Philip Hiscock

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nursery rhymes

nursery rhymes are one of the more enduring forms of oral culture. Although taken for granted, some of them are of considerable longevity, dating from the 17th cent. or earlier. The origins of these rhymes vary enormously. Some lie in riddles, others in singing games. Many, however, originated from printed ballads and song books, genres which were firmly established by 1700, while others can be traced back to plays or folk-songs.

It has been suggested that many of these rhymes originally referred to historical events or personalities, although attempts to prove such arguments in individual cases are rarely convincing. There is a risk of over-interpretation: the analysis of nursery rhymes in John Bettenden Ker's An Essay on the Archaeology of Popular English Phrases and Nursery Rhymes, published in three volumes between 1834 and 1840, is, according to one modern authority, ‘probably the most extraordinary example of misdirected labour in the history of English letters’ which has ‘given delight to students of mania ever since’. Sometimes historical origins to nursery rhymes can be traced: thus ‘Ring o' Roses’ may refer to the plague of the 17th cent., while ‘The Grand Old Duke of York’ was almost certainly Frederick Augustus, son of George III, who led a less than successful campaign against the French in the Low Countries in 1793–5.

Most connections are hard to sustain. Thus there is no way of proving the early 18th-cent. notion that Old King Cole can be identified with the mythical founder of Colchester. The ‘fine lady’ riding her horse to Banbury Cross (a structure destroyed by the local puritans around 1600) has been variously identified as Queen Elizabeth I, Lady Godiva (there is a version of the rhyme referring to Coventry Cross), and the traveller Celia Fiennes (1662–1741), ‘Fiennes’ being corrupted as ‘fine’. Such identifications are highly speculative.

It is far more profitable to use these rhymes, and the publications in which they were collected, as evidence of changing attitudes towards children and childhood. That so many of them had their origins in the ‘adult’ milieux of the theatre and the song book before coming to the nursery is suggestive of a certain relationship between the adult world and that of children, while the proliferation of nursery rhyme books around the middle of the 18th cent. supports the suggestion that new sensibilities towards children were developing then. This is a contentious area, and tracing changes in sensibility is always difficult. But the content and illustrations in books of nursery rhymes (the first of any substance published in 1744) would repay serious investigation, and would throw much illumination on the history of childhood.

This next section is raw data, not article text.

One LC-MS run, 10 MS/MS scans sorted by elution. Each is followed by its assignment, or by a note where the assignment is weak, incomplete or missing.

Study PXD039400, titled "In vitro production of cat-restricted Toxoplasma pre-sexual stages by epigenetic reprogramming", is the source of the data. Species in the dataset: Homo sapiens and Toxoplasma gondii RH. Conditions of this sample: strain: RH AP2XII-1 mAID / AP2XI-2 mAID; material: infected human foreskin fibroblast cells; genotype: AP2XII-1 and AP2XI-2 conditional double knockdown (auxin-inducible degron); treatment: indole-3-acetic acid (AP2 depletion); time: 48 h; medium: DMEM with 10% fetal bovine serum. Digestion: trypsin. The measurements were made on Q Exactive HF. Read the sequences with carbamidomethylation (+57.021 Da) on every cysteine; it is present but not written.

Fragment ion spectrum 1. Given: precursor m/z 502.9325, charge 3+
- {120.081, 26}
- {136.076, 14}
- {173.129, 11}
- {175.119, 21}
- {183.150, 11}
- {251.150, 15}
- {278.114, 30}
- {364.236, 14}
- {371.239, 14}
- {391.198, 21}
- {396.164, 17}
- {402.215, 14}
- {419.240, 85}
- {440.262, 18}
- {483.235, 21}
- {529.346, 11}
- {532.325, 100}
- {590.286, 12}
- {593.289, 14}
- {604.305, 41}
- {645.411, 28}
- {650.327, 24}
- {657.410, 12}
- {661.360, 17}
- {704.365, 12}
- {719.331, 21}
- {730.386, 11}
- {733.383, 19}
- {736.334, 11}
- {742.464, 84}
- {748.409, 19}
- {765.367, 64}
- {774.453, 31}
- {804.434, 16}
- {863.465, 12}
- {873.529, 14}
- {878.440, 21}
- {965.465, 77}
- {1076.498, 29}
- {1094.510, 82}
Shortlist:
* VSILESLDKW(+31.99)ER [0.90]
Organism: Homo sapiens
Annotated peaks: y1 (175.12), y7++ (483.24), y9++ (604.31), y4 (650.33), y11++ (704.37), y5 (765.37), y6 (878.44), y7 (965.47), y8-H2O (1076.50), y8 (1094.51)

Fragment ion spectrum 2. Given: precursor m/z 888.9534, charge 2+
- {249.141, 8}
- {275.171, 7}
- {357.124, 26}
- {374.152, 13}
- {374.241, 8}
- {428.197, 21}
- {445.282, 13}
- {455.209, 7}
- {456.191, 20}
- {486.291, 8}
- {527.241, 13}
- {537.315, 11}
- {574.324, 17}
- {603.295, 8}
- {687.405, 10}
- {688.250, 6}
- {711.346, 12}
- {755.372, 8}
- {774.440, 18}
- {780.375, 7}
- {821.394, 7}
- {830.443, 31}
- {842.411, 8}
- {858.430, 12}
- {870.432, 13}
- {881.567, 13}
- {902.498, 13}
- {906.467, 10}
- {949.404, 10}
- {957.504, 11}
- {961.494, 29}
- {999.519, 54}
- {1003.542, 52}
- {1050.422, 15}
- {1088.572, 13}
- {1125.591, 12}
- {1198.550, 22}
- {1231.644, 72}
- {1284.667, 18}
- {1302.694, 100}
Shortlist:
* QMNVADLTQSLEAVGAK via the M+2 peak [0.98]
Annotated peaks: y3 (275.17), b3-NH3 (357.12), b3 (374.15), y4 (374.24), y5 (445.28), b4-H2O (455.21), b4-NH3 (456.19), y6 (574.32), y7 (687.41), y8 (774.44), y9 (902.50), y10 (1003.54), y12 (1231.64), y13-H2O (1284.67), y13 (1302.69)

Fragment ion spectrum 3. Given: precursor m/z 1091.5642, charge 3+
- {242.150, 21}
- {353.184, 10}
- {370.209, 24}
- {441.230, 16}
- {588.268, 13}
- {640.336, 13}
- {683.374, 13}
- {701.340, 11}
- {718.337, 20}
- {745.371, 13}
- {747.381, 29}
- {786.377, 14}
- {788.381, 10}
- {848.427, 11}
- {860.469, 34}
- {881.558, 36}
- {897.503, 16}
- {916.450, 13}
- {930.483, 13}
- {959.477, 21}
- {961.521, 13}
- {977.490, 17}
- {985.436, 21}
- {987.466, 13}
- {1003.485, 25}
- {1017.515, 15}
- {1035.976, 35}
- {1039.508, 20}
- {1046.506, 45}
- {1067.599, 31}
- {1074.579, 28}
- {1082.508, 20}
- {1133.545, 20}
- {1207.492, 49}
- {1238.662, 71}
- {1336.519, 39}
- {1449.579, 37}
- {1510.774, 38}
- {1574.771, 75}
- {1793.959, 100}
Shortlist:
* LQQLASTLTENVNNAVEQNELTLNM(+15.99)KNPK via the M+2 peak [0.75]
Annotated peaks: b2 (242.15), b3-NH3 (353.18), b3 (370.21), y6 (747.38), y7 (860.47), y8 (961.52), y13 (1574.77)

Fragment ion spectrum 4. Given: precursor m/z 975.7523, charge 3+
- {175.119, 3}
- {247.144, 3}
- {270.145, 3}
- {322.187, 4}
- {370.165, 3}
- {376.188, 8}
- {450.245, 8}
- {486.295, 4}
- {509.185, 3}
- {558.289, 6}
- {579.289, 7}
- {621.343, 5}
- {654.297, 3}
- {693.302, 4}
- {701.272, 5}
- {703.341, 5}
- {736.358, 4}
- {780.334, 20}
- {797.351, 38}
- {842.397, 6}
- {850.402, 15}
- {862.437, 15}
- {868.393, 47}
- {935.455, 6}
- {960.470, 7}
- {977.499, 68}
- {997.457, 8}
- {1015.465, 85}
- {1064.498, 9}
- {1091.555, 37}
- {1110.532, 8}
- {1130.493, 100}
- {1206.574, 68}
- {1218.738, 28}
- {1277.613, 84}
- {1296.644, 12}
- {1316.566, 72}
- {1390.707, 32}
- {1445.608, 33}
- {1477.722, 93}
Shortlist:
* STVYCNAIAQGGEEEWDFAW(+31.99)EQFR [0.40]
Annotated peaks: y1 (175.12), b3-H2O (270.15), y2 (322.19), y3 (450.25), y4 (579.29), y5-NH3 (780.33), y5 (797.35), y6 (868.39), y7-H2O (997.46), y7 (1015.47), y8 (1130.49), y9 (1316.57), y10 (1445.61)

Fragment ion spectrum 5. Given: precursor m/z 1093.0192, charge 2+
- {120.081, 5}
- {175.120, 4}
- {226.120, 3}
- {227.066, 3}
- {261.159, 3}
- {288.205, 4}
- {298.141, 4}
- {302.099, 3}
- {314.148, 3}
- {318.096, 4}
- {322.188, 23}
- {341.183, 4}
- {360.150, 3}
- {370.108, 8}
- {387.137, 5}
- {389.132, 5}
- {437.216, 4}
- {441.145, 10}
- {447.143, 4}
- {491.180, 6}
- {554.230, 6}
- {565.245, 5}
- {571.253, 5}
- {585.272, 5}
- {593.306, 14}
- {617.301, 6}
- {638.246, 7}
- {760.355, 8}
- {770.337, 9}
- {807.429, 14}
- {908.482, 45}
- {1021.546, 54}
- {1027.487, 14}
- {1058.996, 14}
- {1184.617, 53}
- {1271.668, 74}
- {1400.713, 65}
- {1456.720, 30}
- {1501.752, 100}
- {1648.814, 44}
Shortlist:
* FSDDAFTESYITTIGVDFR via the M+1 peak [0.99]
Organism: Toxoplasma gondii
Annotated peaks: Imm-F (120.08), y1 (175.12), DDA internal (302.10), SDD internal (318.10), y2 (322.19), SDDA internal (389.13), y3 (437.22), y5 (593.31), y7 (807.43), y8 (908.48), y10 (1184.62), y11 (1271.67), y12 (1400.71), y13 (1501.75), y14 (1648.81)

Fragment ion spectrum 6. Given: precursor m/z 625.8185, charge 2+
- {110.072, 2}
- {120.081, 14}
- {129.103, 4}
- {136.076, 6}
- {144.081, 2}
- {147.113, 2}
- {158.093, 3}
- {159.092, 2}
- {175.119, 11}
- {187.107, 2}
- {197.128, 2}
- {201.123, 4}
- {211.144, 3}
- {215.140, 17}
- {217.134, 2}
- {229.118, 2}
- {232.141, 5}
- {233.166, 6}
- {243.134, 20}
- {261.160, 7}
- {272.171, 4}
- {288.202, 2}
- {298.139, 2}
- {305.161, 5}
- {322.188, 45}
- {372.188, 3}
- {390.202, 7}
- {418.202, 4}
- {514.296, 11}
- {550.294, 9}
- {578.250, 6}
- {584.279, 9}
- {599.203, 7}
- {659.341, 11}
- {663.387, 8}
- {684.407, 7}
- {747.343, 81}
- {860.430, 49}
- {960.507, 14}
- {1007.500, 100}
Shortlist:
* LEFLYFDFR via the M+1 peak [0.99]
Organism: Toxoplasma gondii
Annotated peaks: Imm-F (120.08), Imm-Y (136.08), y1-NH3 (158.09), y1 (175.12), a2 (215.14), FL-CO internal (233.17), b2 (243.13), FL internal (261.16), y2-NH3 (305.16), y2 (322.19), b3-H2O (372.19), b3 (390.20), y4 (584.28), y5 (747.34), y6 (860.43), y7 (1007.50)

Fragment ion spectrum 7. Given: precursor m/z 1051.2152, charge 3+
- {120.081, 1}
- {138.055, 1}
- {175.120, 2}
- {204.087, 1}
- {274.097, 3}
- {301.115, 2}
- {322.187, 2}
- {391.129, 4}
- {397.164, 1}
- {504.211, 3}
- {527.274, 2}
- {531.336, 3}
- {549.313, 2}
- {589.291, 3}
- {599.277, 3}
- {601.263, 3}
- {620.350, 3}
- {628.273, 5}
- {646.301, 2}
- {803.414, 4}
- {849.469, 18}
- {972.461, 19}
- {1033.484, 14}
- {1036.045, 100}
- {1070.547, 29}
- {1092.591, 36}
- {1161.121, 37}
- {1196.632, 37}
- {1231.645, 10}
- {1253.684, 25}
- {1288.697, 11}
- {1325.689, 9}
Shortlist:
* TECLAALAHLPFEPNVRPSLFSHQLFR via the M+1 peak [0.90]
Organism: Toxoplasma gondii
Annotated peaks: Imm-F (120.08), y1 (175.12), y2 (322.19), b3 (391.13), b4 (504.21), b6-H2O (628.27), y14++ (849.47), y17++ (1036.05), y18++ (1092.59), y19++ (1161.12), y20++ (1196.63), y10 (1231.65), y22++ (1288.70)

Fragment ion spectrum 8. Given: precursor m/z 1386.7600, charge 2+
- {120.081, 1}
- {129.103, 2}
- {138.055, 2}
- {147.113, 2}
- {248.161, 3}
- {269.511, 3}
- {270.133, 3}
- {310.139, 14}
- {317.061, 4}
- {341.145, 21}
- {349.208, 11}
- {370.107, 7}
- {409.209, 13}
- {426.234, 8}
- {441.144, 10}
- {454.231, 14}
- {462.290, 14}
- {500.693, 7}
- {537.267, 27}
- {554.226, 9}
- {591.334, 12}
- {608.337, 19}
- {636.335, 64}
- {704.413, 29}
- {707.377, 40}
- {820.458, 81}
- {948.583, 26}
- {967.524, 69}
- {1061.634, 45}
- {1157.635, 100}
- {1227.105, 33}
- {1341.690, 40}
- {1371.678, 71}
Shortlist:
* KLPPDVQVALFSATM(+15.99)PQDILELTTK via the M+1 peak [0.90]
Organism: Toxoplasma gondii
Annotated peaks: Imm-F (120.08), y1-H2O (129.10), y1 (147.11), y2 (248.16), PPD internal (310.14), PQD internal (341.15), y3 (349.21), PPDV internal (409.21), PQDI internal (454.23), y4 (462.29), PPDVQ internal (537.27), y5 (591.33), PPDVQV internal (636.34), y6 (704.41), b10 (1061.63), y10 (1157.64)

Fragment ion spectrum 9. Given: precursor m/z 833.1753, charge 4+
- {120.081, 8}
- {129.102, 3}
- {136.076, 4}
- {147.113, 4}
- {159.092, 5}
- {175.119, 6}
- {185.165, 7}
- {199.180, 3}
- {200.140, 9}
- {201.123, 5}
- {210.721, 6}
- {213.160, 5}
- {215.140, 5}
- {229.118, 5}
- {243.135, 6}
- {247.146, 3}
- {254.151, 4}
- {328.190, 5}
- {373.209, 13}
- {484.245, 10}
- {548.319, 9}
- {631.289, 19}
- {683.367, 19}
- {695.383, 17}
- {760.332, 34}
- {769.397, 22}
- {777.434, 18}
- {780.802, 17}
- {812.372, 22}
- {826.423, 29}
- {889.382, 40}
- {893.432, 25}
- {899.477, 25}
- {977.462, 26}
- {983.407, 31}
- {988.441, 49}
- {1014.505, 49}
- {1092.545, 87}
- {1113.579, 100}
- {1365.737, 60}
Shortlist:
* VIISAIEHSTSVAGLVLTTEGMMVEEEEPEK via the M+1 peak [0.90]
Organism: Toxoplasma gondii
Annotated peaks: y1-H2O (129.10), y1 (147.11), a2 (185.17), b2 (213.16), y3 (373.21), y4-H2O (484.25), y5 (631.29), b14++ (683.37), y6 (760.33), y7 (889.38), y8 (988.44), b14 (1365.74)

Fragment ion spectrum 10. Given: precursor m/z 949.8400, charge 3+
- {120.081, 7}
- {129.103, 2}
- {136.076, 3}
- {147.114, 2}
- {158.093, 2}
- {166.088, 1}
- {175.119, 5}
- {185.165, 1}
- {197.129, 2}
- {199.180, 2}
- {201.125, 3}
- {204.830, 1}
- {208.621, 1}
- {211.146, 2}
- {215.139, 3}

J. A. Sharpe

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"nursery rhymes." The Oxford Companion to British History. . Encyclopedia.com. 23 Jun. 2017 <http://www.encyclopedia.com>.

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"nursery rhymes." The Oxford Companion to British History. . Retrieved June 23, 2017 from Encyclopedia.com: http://www.encyclopedia.com/history/encyclopedias-almanacs-transcripts-and-maps/nursery-rhymes

nursery rhymes

nursery rhymes, verses, generally brief and usually anonymous, for children. The best-known examples are in English and date mostly from the 17th cent. A popular type of rhyme is used in "counting-out" games, e.g., "Eenie, meenie, minie, mo." The subject matter of the rhymes has been linked by some scholars to actual events in English political history. Most famous of nursery rhymes is the Mother Goose collection.

See Oxford Dictionary of Nursery Rhymes, ed. by I. and P. Opie (1952); studies by L. Eckenstein (1906, repr. 1968) and H. Bett (1924, repr. 1973).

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"nursery rhymes." The Columbia Encyclopedia, 6th ed.. . Encyclopedia.com. 23 Jun. 2017 <http://www.encyclopedia.com>.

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"nursery rhymes." The Columbia Encyclopedia, 6th ed.. . Retrieved June 23, 2017 from Encyclopedia.com: http://www.encyclopedia.com/reference/encyclopedias-almanacs-transcripts-and-maps/nursery-rhymes

nursery rhyme

nursery rhyme a simple traditional song or poem for children. The term is first recorded in 1816, and probably derives from the title of Ann and Jane Taylor's Rhymes for the Nursery of 1806.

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"nursery rhyme." The Oxford Dictionary of Phrase and Fable. . Retrieved June 23, 2017 from Encyclopedia.com: http://www.encyclopedia.com/humanities/dictionaries-thesauruses-pictures-and-press-releases/nursery-rhyme

nursery rhyme

nurs·er·y rhyme • n. a simple traditional song or poem for children.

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"nursery rhyme." The Oxford Pocket Dictionary of Current English. . Encyclopedia.com. 23 Jun. 2017 <http://www.encyclopedia.com>.